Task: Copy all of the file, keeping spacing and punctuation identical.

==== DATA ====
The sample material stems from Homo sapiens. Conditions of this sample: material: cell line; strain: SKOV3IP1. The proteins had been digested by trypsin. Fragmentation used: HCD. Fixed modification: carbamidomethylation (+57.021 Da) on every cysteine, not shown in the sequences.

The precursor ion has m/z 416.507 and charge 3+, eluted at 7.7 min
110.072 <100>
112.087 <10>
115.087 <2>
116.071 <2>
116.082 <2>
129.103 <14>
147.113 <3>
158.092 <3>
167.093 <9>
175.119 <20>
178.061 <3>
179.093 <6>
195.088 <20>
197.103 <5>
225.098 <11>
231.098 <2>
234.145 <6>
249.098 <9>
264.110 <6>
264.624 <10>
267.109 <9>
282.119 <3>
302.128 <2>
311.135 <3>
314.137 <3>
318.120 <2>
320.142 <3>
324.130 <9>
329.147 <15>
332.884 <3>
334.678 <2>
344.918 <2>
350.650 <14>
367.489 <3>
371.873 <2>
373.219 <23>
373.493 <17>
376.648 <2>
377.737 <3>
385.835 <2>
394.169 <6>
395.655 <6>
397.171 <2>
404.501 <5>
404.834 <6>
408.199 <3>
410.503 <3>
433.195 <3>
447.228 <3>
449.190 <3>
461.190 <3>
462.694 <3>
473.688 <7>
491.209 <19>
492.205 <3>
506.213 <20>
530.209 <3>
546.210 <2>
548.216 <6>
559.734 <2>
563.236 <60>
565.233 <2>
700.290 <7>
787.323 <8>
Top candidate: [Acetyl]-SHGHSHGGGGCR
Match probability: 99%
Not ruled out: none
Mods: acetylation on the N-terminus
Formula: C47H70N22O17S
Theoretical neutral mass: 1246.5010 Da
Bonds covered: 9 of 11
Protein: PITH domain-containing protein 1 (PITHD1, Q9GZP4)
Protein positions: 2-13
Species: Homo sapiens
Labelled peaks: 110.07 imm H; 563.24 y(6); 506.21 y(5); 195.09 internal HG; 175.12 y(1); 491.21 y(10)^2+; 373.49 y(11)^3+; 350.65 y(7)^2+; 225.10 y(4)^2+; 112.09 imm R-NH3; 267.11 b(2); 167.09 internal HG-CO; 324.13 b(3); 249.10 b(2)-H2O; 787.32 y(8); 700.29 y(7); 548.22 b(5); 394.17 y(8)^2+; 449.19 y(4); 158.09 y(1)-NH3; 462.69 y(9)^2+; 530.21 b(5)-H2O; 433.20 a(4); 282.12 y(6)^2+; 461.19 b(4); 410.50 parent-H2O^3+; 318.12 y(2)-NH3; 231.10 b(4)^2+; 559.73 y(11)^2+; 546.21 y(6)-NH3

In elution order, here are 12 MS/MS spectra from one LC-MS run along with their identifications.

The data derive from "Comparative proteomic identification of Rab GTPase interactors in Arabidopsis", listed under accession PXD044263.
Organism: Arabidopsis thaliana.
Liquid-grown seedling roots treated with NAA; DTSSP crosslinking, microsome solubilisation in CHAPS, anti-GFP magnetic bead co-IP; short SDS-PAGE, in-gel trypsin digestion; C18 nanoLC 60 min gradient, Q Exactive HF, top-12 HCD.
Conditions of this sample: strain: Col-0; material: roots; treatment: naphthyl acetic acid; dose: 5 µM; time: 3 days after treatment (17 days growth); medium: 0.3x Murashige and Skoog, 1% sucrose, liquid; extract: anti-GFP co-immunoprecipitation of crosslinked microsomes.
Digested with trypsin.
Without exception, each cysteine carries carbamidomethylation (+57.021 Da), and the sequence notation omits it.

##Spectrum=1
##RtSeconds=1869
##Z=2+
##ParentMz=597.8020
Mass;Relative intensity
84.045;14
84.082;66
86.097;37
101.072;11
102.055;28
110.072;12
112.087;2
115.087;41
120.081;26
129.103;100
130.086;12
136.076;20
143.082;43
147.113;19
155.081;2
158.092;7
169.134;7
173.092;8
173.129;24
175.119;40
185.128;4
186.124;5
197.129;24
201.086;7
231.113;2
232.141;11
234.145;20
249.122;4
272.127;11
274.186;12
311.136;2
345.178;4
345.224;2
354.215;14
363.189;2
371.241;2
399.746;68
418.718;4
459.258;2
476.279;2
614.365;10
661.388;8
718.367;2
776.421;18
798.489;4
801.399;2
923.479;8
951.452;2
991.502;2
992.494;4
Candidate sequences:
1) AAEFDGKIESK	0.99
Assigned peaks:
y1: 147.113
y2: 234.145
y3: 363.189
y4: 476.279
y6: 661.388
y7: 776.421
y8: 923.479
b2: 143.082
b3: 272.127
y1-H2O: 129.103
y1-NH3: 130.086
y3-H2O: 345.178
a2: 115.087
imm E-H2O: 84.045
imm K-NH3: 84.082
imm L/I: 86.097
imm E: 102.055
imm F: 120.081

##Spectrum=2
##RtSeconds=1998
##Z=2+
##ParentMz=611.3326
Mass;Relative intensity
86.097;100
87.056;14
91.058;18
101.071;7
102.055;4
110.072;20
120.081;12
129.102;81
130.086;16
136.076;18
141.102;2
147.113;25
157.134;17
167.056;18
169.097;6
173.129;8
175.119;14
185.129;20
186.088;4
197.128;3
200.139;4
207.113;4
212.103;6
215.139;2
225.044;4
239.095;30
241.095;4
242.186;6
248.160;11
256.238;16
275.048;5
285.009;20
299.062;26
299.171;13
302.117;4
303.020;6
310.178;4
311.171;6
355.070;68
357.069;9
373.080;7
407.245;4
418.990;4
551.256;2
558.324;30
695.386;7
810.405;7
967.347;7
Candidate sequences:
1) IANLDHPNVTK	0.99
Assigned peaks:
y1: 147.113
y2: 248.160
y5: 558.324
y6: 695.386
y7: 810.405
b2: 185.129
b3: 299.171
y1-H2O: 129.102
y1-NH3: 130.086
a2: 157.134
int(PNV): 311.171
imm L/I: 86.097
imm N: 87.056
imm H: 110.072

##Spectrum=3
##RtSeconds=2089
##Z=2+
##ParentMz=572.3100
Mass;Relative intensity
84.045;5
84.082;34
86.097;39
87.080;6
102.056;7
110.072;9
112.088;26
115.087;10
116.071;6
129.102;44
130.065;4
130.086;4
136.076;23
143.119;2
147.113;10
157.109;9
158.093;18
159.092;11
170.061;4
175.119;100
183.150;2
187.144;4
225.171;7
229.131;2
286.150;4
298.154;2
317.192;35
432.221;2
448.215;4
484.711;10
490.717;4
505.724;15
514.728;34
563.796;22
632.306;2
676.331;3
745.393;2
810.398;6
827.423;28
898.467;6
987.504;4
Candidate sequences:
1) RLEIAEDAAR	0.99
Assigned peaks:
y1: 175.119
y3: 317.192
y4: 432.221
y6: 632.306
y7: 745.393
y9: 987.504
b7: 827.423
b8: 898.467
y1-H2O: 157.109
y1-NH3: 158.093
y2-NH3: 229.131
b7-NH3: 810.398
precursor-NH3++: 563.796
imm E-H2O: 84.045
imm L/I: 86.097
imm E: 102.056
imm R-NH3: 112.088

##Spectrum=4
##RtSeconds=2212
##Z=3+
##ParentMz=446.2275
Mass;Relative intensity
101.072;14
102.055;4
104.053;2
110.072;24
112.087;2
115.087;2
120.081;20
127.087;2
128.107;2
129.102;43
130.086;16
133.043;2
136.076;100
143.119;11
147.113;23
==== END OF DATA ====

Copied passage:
The sample material stems from Homo sapiens. Conditions of this sample: material: cell line; strain: SKOV3IP1. The proteins had been digested by trypsin. Fragmentation used: HCD. Fixed modification: carbamidomethylation (+57.021 Da) on every cysteine, not shown in the sequences.

The precursor ion has m/z 416.507 and charge 3+, eluted at 7.7 min
110.072 <100>
112.087 <10>
115.087 <2>
116.071 <2>
116.082 <2>
129.103 <14>
147.113 <3>
158.092 <3>
167.093 <9>
175.119 <20>
178.061 <3>
179.093 <6>
195.088 <20>
197.103 <5>
225.098 <11>
231.098 <2>
234.145 <6>
249.098 <9>
264.110 <6>
264.624 <10>
267.109 <9>
282.119 <3>
302.128 <2>
311.135 <3>
314.137 <3>
318.120 <2>
320.142 <3>
324.130 <9>
329.147 <15>
332.884 <3>
334.678 <2>
344.918 <2>
350.650 <14>
367.489 <3>
371.873 <2>
373.219 <23>
373.493 <17>
376.648 <2>
377.737 <3>
385.835 <2>
394.169 <6>
395.655 <6>
397.171 <2>
404.501 <5>
404.834 <6>
408.199 <3>
410.503 <3>
433.195 <3>
447.228 <3>
449.190 <3>
461.190 <3>
462.694 <3>
473.688 <7>
491.209 <19>
492.205 <3>
506.213 <20>
530.209 <3>
546.210 <2>
548.216 <6>
559.734 <2>
563.236 <60>
565.233 <2>
700.290 <7>
787.323 <8>
Top candidate: [Acetyl]-SHGHSHGGGGCR
Match probability: 99%
Not ruled out: none
Mods: acetylation on the N-terminus
Formula: C47H70N22O17S
Theoretical neutral mass: 1246.5010 Da
Bonds covered: 9 of 11
Protein: PITH domain-containing protein 1 (PITHD1, Q9GZP4)
Protein positions: 2-13
Species: Homo sapiens
Labelled peaks: 110.07 imm H; 563.24 y(6); 506.21 y(5); 195.09 internal HG; 175.12 y(1); 491.21 y(10)^2+; 373.49 y(11)^3+; 350.65 y(7)^2+; 225.10 y(4)^2+; 112.09 imm R-NH3; 267.11 b(2); 167.09 internal HG-CO; 324.13 b(3); 249.10 b(2)-H2O; 787.32 y(8); 700.29 y(7); 548.22 b(5); 394.17 y(8)^2+; 449.19 y(4); 158.09 y(1)-NH3; 462.69 y(9)^2+; 530.21 b(5)-H2O; 433.20 a(4); 282.12 y(6)^2+; 461.19 b(4); 410.50 parent-H2O^3+; 318.12 y(2)-NH3; 231.10 b(4)^2+; 559.73 y(11)^2+; 546.21 y(6)-NH3

In elution order, here are 12 MS/MS spectra from one LC-MS run along with their identifications.

The data derive from "Comparative proteomic identification of Rab GTPase interactors in Arabidopsis", listed under accession PXD044263.
Organism: Arabidopsis thaliana.
Liquid-grown seedling roots treated with NAA; DTSSP crosslinking, microsome solubilisation in CHAPS, anti-GFP magnetic bead co-IP; short SDS-PAGE, in-gel trypsin digestion; C18 nanoLC 60 min gradient, Q Exactive HF, top-12 HCD.
Conditions of this sample: strain: Col-0; material: roots; treatment: naphthyl acetic acid; dose: 5 µM; time: 3 days after treatment (17 days growth); medium: 0.3x Murashige and Skoog, 1% sucrose, liquid; extract: anti-GFP co-immunoprecipitation of crosslinked microsomes.
Digested with trypsin.
Without exception, each cysteine carries carbamidomethylation (+57.021 Da), and the sequence notation omits it.

##Spectrum=1
##RtSeconds=1869
##Z=2+
##ParentMz=597.8020
Mass;Relative intensity
84.045;14
84.082;66
86.097;37
101.072;11
102.055;28
110.072;12
112.087;2
115.087;41
120.081;26
129.103;100
130.086;12
136.076;20
143.082;43
147.113;19
155.081;2
158.092;7
169.134;7
173.092;8
173.129;24
175.119;40
185.128;4
186.124;5
197.129;24
201.086;7
231.113;2
232.141;11
234.145;20
249.122;4
272.127;11
274.186;12
311.136;2
345.178;4
345.224;2
354.215;14
363.189;2
371.241;2
399.746;68
418.718;4
459.258;2
476.279;2
614.365;10
661.388;8
718.367;2
776.421;18
798.489;4
801.399;2
923.479;8
951.452;2
991.502;2
992.494;4
Candidate sequences:
1) AAEFDGKIESK	0.99
Assigned peaks:
y1: 147.113
y2: 234.145
y3: 363.189
y4: 476.279
y6: 661.388
y7: 776.421
y8: 923.479
b2: 143.082
b3: 272.127
y1-H2O: 129.103
y1-NH3: 130.086
y3-H2O: 345.178
a2: 115.087
imm E-H2O: 84.045
imm K-NH3: 84.082
imm L/I: 86.097
imm E: 102.055
imm F: 120.081

##Spectrum=2
##RtSeconds=1998
##Z=2+
##ParentMz=611.3326
Mass;Relative intensity
86.097;100
87.056;14
91.058;18
101.071;7
102.055;4
110.072;20
120.081;12
129.102;81
130.086;16
136.076;18
141.102;2
147.113;25
157.134;17
167.056;18
169.097;6
173.129;8
175.119;14
185.129;20
186.088;4
197.128;3
200.139;4
207.113;4
212.103;6
215.139;2
225.044;4
239.095;30
241.095;4
242.186;6
248.160;11
256.238;16
275.048;5
285.009;20
299.062;26
299.171;13
302.117;4
303.020;6
310.178;4
311.171;6
355.070;68
357.069;9
373.080;7
407.245;4
418.990;4
551.256;2
558.324;30
695.386;7
810.405;7
967.347;7
Candidate sequences:
1) IANLDHPNVTK	0.99
Assigned peaks:
y1: 147.113
y2: 248.160
y5: 558.324
y6: 695.386
y7: 810.405
b2: 185.129
b3: 299.171
y1-H2O: 129.102
y1-NH3: 130.086
a2: 157.134
int(PNV): 311.171
imm L/I: 86.097
imm N: 87.056
imm H: 110.072

##Spectrum=3
##RtSeconds=2089
##Z=2+
##ParentMz=572.3100
Mass;Relative intensity
84.045;5
84.082;34
86.097;39
87.080;6
102.056;7
110.072;9
112.088;26
115.087;10
116.071;6
129.102;44
130.065;4
130.086;4
136.076;23
143.119;2
147.113;10
157.109;9
158.093;18
159.092;11
170.061;4
175.119;100
183.150;2
187.144;4
225.171;7
229.131;2
286.150;4
298.154;2
317.192;35
432.221;2
448.215;4
484.711;10
490.717;4
505.724;15
514.728;34
563.796;22
632.306;2
676.331;3
745.393;2
810.398;6
827.423;28
898.467;6
987.504;4
Candidate sequences:
1) RLEIAEDAAR	0.99
Assigned peaks:
y1: 175.119
y3: 317.192
y4: 432.221
y6: 632.306
y7: 745.393
y9: 987.504
b7: 827.423
b8: 898.467
y1-H2O: 157.109
y1-NH3: 158.093
y2-NH3: 229.131
b7-NH3: 810.398
precursor-NH3++: 563.796
imm E-H2O: 84.045
imm L/I: 86.097
imm E: 102.056
imm R-NH3: 112.088

##Spectrum=4
##RtSeconds=2212
##Z=3+
##ParentMz=446.2275
Mass;Relative intensity
101.072;14
102.055;4
104.053;2
110.072;24
112.087;2
115.087;2
120.081;20
127.087;2
128.107;2
129.102;43
130.086;16
133.043;2
136.076;100
143.119;11
147.113;23